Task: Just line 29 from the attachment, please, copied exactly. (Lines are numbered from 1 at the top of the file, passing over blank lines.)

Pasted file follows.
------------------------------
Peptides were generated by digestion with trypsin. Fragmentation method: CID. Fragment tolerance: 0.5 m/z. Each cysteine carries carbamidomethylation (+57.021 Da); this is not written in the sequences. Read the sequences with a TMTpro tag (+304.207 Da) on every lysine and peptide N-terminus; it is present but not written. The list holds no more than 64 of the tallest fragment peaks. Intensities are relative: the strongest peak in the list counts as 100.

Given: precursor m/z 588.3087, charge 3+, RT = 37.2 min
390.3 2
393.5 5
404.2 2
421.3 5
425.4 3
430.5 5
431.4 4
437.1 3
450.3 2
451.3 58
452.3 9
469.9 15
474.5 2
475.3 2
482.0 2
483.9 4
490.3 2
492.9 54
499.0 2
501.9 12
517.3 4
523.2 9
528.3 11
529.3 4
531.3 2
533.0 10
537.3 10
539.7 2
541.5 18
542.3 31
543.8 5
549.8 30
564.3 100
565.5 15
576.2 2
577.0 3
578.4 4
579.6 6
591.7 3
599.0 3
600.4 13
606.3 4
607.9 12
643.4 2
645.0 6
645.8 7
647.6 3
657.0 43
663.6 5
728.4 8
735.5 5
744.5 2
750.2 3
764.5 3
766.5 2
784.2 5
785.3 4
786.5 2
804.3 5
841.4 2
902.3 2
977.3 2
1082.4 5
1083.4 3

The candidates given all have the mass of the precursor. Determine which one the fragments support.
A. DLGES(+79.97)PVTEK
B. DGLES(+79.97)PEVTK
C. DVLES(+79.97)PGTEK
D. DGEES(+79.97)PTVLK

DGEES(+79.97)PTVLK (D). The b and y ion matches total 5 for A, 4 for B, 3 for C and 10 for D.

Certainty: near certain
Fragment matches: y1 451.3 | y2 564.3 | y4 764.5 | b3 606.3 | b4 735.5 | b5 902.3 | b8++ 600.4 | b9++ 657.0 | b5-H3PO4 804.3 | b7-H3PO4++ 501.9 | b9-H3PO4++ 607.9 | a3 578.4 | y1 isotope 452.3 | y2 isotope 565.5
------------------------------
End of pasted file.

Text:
537.3 10